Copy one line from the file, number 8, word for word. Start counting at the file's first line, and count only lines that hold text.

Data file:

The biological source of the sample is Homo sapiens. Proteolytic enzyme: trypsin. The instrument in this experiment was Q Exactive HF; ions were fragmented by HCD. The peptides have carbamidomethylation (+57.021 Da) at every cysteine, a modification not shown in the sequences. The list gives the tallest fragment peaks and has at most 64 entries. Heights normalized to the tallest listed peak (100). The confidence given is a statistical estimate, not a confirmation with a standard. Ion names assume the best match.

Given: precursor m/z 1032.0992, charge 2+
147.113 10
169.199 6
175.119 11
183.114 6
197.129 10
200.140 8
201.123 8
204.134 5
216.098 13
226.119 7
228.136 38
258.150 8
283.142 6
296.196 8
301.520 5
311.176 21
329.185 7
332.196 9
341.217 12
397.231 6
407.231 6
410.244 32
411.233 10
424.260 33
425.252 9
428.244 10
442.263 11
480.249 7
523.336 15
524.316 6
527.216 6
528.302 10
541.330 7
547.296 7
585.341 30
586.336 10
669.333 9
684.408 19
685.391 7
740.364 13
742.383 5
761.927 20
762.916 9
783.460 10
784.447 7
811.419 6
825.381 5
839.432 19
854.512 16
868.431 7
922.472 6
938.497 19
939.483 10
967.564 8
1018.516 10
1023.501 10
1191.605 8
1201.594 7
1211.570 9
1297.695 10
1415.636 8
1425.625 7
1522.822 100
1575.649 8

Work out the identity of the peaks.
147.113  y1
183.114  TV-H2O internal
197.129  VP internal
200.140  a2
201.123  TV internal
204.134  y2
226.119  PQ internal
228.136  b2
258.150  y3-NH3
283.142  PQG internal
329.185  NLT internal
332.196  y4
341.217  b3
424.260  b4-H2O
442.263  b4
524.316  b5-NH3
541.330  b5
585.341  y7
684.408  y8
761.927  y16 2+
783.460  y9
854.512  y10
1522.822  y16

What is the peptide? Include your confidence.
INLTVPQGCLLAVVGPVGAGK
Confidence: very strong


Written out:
200.140 8